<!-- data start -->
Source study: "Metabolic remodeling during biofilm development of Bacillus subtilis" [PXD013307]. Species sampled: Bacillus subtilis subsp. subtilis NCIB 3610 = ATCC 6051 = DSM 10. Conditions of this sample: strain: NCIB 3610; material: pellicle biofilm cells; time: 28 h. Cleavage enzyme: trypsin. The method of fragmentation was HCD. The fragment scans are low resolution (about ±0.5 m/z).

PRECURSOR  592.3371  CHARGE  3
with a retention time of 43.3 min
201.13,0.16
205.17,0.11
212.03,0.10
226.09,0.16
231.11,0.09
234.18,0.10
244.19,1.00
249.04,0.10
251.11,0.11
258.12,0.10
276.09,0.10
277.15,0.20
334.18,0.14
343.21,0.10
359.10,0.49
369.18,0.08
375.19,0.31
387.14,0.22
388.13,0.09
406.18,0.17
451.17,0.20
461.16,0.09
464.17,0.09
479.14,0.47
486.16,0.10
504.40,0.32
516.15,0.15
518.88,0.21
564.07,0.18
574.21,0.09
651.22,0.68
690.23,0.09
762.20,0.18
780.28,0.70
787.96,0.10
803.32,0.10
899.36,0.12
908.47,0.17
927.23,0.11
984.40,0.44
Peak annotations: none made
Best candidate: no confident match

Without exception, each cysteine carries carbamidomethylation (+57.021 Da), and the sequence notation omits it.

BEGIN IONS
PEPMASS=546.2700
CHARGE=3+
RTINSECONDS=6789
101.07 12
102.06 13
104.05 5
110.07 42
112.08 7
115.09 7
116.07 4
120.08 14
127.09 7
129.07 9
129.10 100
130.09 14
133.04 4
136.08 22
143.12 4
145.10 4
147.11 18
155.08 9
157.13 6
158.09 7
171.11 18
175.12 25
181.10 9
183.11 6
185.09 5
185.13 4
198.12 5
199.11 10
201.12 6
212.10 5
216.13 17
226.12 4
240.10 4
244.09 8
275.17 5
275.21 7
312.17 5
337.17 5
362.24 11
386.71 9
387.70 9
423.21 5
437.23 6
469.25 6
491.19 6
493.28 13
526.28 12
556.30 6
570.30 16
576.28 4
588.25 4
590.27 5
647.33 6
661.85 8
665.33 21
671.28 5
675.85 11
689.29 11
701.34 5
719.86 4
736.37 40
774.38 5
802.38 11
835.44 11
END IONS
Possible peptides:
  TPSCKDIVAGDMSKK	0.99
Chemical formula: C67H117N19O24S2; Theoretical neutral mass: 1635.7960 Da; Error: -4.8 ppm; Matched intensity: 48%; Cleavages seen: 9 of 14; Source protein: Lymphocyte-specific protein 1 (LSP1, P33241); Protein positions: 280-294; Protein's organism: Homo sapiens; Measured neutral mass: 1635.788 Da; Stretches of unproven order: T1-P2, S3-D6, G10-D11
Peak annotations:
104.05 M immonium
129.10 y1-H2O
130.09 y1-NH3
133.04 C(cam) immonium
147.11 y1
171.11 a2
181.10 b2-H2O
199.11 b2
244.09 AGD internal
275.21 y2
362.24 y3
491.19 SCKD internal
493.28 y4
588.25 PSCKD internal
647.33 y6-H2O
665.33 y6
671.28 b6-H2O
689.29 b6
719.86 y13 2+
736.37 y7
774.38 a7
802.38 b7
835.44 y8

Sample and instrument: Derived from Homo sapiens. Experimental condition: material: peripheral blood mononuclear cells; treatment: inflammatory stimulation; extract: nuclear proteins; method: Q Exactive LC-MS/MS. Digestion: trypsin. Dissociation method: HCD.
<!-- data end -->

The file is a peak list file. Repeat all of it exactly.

Source study: "Metabolic remodeling during biofilm development of Bacillus subtilis" [PXD013307]. Species sampled: Bacillus subtilis subsp. subtilis NCIB 3610 = ATCC 6051 = DSM 10. Conditions of this sample: strain: NCIB 3610; material: pellicle biofilm cells; time: 28 h. Cleavage enzyme: trypsin. The method of fragmentation was HCD. The fragment scans are low resolution (about ±0.5 m/z).

PRECURSOR  592.3371  CHARGE  3
with a retention time of 43.3 min
201.13,0.16
205.17,0.11
212.03,0.10
226.09,0.16
231.11,0.09
234.18,0.10
244.19,1.00
249.04,0.10
251.11,0.11
258.12,0.10
276.09,0.10
277.15,0.20
334.18,0.14
343.21,0.10
359.10,0.49
369.18,0.08
375.19,0.31
387.14,0.22
388.13,0.09
406.18,0.17
451.17,0.20
461.16,0.09
464.17,0.09
479.14,0.47
486.16,0.10
504.40,0.32
516.15,0.15
518.88,0.21
564.07,0.18
574.21,0.09
651.22,0.68
690.23,0.09
762.20,0.18
780.28,0.70
787.96,0.10
803.32,0.10
899.36,0.12
908.47,0.17
927.23,0.11
984.40,0.44
Peak annotations: none made
Best candidate: no confident match

Without exception, each cysteine carries carbamidomethylation (+57.021 Da), and the sequence notation omits it.

BEGIN IONS
PEPMASS=546.2700
CHARGE=3+
RTINSECONDS=6789
101.07 12
102.06 13
104.05 5
110.07 42
112.08 7
115.09 7
116.07 4
120.08 14
127.09 7
129.07 9
129.10 100
130.09 14
133.04 4
136.08 22
143.12 4
145.10 4
147.11 18
155.08 9
157.13 6
158.09 7
171.11 18
175.12 25
181.10 9
183.11 6
185.09 5
185.13 4
198.12 5
199.11 10
201.12 6
212.10 5
216.13 17
226.12 4
240.10 4
244.09 8
275.17 5
275.21 7
312.17 5
337.17 5
362.24 11
386.71 9
387.70 9
423.21 5
437.23 6
469.25 6
491.19 6
493.28 13
526.28 12
556.30 6
570.30 16
576.28 4
588.25 4
590.27 5
647.33 6
661.85 8
665.33 21
671.28 5
675.85 11
689.29 11
701.34 5
719.86 4
736.37 40
774.38 5
802.38 11
835.44 11
END IONS
Possible peptides:
  TPSCKDIVAGDMSKK	0.99
Chemical formula: C67H117N19O24S2; Theoretical neutral mass: 1635.7960 Da; Error: -4.8 ppm; Matched intensity: 48%; Cleavages seen: 9 of 14; Source protein: Lymphocyte-specific protein 1 (LSP1, P33241); Protein positions: 280-294; Protein's organism: Homo sapiens; Measured neutral mass: 1635.788 Da; Stretches of unproven order: T1-P2, S3-D6, G10-D11
Peak annotations:
104.05 M immonium
129.10 y1-H2O
130.09 y1-NH3
133.04 C(cam) immonium
147.11 y1
171.11 a2
181.10 b2-H2O
199.11 b2
244.09 AGD internal
275.21 y2
362.24 y3
491.19 SCKD internal
493.28 y4
588.25 PSCKD internal
647.33 y6-H2O
665.33 y6
671.28 b6-H2O
689.29 b6
719.86 y13 2+
736.37 y7
774.38 a7
802.38 b7
835.44 y8

Sample and instrument: Derived from Homo sapiens. Experimental condition: material: peripheral blood mononuclear cells; treatment: inflammatory stimulation; extract: nuclear proteins; method: Q Exactive LC-MS/MS. Digestion: trypsin. Dissociation method: HCD.